An alternative is that the firms are left to themselves to cope with the intensification of the transformation pressure. They might do so by downscaling or bankruptcy.
Alternatively they may respond by engaging in organizational and technological learning, resulting in a stronger competitiveness based upon higher productivity and incremental product and process innovations.
When the transformation pressure is growing, it speeds up structural change in the national innovation system. Low productivity activities will be closed down.
With a sufficient population of firms with a capacity to innovate and adapt, the resources that are freed up from the firms closing down will be absorbed by these new or growing high productivity activities.
But with a weak learning capacity at the level of firms, the result will be further increase in underemployment in informal activities and unemployment.
How the costs and benefits of the transformation are distributed affects how willing people will be to contribute actively to the process of transformation within the firms. The response at the national level will reflect the strength of the national innovation and competence building system.
Why we need to broaden the innovation system concept; one major difference between neoclassical economics and evolutionary economics is that in the evolutionary perspective, history and institutions matter.
The ‘national system of innovation’ concept signals that the economic structure and the current institutional setup, both with historical roots, need to be analyzed and understood in order to set policy priorities.
However, it is obvious that different authors mean different things when referring to a national system of innovation. Some major differences have to do with the focus of the analysis and with how broad the definition is in relation to institutions and markets.
Authors with a background in studying science and technology policy tend to focus the analysis on ‘the innovation system in the narrow sense’.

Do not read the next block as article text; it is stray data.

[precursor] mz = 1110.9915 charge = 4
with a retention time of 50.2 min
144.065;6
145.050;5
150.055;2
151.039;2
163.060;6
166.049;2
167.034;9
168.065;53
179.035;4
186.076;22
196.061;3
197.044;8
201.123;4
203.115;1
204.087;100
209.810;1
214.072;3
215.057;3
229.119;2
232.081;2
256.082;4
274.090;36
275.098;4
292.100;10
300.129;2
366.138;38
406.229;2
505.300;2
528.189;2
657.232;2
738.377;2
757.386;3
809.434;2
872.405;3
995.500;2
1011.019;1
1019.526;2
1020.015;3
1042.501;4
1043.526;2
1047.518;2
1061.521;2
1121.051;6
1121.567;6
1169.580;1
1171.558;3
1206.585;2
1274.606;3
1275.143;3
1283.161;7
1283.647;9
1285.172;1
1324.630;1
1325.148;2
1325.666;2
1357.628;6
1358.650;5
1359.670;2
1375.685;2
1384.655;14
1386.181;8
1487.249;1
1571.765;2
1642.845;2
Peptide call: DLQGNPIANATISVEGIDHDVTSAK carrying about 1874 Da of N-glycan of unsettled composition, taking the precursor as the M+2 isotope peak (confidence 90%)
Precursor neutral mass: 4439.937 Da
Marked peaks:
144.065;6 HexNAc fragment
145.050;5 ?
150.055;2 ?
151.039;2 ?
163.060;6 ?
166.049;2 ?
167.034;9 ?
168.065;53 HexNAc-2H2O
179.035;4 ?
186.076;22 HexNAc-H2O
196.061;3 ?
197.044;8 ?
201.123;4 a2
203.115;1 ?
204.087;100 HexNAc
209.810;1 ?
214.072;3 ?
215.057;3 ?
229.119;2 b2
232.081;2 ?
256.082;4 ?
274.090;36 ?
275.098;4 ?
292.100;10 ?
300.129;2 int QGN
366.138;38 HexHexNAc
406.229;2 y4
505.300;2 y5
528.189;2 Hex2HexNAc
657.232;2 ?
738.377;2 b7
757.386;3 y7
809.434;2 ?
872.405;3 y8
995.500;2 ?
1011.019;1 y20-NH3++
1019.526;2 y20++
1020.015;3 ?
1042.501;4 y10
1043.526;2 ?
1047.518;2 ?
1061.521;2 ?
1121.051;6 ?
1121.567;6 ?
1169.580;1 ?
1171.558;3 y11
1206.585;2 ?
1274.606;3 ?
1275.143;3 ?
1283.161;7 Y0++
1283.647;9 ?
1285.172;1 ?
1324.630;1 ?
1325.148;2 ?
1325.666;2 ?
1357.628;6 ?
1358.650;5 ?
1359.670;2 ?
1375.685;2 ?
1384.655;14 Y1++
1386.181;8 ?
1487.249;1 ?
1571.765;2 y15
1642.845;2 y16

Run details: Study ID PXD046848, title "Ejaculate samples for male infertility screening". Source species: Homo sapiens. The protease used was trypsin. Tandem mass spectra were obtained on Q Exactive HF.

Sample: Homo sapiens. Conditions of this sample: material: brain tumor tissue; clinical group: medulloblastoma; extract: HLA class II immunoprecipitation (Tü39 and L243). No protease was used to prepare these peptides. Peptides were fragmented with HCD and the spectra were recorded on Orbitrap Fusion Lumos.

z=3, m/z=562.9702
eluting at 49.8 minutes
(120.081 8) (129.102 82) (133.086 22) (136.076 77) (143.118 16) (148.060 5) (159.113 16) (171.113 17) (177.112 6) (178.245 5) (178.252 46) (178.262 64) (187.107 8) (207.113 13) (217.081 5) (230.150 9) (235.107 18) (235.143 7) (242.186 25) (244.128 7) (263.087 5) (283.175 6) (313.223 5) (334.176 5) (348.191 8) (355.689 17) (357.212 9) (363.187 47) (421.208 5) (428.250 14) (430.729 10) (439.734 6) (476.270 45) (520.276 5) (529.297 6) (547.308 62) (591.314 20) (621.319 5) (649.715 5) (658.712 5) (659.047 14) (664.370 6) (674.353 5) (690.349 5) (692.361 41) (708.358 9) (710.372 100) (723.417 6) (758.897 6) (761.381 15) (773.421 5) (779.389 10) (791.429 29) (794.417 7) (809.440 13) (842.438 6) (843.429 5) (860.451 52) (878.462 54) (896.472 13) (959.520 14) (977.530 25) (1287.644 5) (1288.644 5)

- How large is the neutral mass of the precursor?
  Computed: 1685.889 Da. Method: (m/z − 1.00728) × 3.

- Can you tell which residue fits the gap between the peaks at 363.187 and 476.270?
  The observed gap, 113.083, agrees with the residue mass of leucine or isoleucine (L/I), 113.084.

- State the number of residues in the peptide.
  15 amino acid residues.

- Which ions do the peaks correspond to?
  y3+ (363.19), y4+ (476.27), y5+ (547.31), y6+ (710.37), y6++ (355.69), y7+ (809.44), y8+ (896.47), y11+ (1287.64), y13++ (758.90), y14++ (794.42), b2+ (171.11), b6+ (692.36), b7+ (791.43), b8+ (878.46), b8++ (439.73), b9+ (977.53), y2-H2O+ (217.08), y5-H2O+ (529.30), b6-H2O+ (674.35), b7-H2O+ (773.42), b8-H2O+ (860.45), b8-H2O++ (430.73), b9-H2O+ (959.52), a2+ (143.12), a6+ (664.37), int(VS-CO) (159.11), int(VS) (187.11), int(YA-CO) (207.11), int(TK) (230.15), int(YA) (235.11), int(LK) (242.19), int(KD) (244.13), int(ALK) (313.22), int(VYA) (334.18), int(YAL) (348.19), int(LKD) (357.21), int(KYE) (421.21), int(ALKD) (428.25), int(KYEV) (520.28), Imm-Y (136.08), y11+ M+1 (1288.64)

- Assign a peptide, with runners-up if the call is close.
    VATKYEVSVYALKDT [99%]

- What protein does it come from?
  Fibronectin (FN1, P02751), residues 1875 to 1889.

They tend to regard the “National System of Innovation-concept” as a follow-up and broadening of earlier analyses of national science systems and national technology policies. The focus is upon the systemic relationships between Research &Development efforts in firms, science and technology organizations including universities, and public policy.
Another expert, for example, developed a broader concept that took into account national specificities in how firms organize innovative activities – he emphasized, for example, how Japanese firms increasingly used ‘the factory as laboratory’.
Researchers also developed a concept of innovation systems where there are other major sources of innovation than science. Innovation is seen as reflecting interactive learning taking place in connection with on-going activities in production and sales.
Therefore the analysis takes its starting point in the process of production and the process of product development, assuming, for instance, that the interaction with users is fundamental for product innovation.
None of these approaches, however, gave sufficient attention to the broader set of institutions shaping competence building in the economy, such as labour markets, the education and training system, and their relation to systems of corporate governance.